The Rev. Dana Prom Smith, S.T.D., Ph.D. (10/4/06)
Skye Sieber knew what she wanted when she landscaped her yard. She wanted beauty, specifically a beautiful yard. She also wanted a yard with authenticity, one that was a fit for Flagstaff and faithful to the Colorado Plateau. For her efforts she received an honorable mention in Flagstaff’s recent Xeriscape Contest. As a daughter of the Mountain West she was already aware of the scarcity of water. However, she liked lush beauty which meant she wanted an abundance of foliage and flowers which needed little water. She discovered that the best way to create such a yard was to go native.
One of the first things she did was sign up for the Master Gardener Course so that she could find out how to create a lovely yard in Flagstaff. She listened to the people at the Arboretum and several of the commercial nurseries. Skye soaks up information.
As an environmental planner for the Forest Service in Flagstaff and active in the community, she is a woman with little time to spare for her garden. She wanted a lush, low maintenance, drought-tolerant, authentically Southwestern yard. She created one, not ex nihilo, but by evolution out of dirt, rocks, ground glass, flagstone, plants, and grass. As with most gardeners in Flagstaff, she began with the tohu wabohu (Genesis 1:2) of a developer’s detritus.
She didn’t set out with a completed design in her head. Hers was not a graph paper, T-square, and triangle design. However, she knew what she wanted. The design gradually unfolded in her mind’s eye as she began working in her yard, taking horticultural courses, and bending the ears of knowledgeable people. She terraced her front yard because she had a pile of dirt left over from putting in an additionally driveway. Using the volcanic rock she and her husband Todd gathered with a Forest Service permit from A-1 Mountain, she built a three-tiered series of terraces dominated by a humming bird mint (Agastache) complete with bees and hummers.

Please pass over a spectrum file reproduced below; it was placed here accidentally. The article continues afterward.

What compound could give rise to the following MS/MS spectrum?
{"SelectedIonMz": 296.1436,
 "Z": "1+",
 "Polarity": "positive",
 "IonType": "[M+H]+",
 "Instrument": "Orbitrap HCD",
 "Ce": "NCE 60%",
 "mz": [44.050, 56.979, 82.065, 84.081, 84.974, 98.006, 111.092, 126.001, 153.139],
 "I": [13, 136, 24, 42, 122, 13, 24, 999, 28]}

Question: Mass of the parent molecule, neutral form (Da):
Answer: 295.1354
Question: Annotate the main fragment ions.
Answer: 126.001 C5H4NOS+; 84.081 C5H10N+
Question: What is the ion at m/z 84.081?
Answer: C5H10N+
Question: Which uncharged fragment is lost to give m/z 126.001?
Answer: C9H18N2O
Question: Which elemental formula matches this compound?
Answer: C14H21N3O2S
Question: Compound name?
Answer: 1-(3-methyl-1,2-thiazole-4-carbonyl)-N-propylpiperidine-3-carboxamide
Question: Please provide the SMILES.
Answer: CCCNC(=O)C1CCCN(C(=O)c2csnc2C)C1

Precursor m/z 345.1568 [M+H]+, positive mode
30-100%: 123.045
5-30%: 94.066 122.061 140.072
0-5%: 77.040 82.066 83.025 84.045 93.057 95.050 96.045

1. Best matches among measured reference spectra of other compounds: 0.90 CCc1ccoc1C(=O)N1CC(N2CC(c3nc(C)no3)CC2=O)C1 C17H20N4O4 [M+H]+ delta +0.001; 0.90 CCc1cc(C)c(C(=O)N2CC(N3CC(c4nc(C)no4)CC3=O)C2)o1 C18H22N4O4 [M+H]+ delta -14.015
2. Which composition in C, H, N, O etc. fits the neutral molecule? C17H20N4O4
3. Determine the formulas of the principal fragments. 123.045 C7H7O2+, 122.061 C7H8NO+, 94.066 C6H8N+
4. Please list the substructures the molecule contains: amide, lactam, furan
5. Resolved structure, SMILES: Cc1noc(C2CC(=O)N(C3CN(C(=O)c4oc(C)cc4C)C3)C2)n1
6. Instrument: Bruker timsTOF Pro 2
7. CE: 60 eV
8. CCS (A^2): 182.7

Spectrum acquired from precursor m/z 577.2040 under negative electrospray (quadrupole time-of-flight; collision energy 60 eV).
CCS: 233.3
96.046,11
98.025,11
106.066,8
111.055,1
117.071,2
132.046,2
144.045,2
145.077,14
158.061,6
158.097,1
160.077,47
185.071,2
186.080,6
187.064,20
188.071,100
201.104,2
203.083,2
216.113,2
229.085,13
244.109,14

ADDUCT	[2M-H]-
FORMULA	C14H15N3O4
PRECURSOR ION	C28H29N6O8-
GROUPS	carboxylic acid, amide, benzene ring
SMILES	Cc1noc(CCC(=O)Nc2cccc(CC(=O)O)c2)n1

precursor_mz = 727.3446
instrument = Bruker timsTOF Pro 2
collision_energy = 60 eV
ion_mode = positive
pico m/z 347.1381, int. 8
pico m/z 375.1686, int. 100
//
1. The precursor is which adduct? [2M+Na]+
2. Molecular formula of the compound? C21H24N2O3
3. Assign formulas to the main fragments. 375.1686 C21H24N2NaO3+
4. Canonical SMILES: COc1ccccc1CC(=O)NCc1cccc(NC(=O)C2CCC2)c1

Her front yard is rife with color and texture, both in the plants and rocks. A “hell strip” between the driveway and walkway is planted with a colorful variety of Artemisia, cat mint (Nepeta cataria), and a few native plants.
Authenticity of design means as few straight lines as possible. Nature does not believe in straight lines, and neither does Skye. As with most houses, hers and Todd’s is a series of right angles and rectangles, but her yard strolls as though she were mimicking nature. The terraces in the front yard are curved and asymmetrical. The plantings in the rectangular hell-strip don’t march lock-step but appear random.
The backyard was designed with people in mind as well as beauty. A path winds amongst various plantings, passing, as it goes, an arbor, a small meadow, a couple of chairs, some penstemon and natives, and onto a bench. In the back of the yard in ascending raised beds are tomatoes, vegetables, and herbs.
Of course, a part of authenticity in Southwest gardening is collecting rainwater and composting. Tucked unobtrusively here and there are water barrels and bins. Behind the house are two handmade wooden frames topped with bent plastic pipe. When covered, they portend fresh greens during the winter months.
Without spending vast sums of money, but jamming her head with information, and using lots of imagination Skye evolved a design and brought it to fruition. She created a yard which is not only faithful to the Southwest, but which also as a thing of beauty is a haven for the human spirit.
Copyright (c) Dana Prom Smith 2006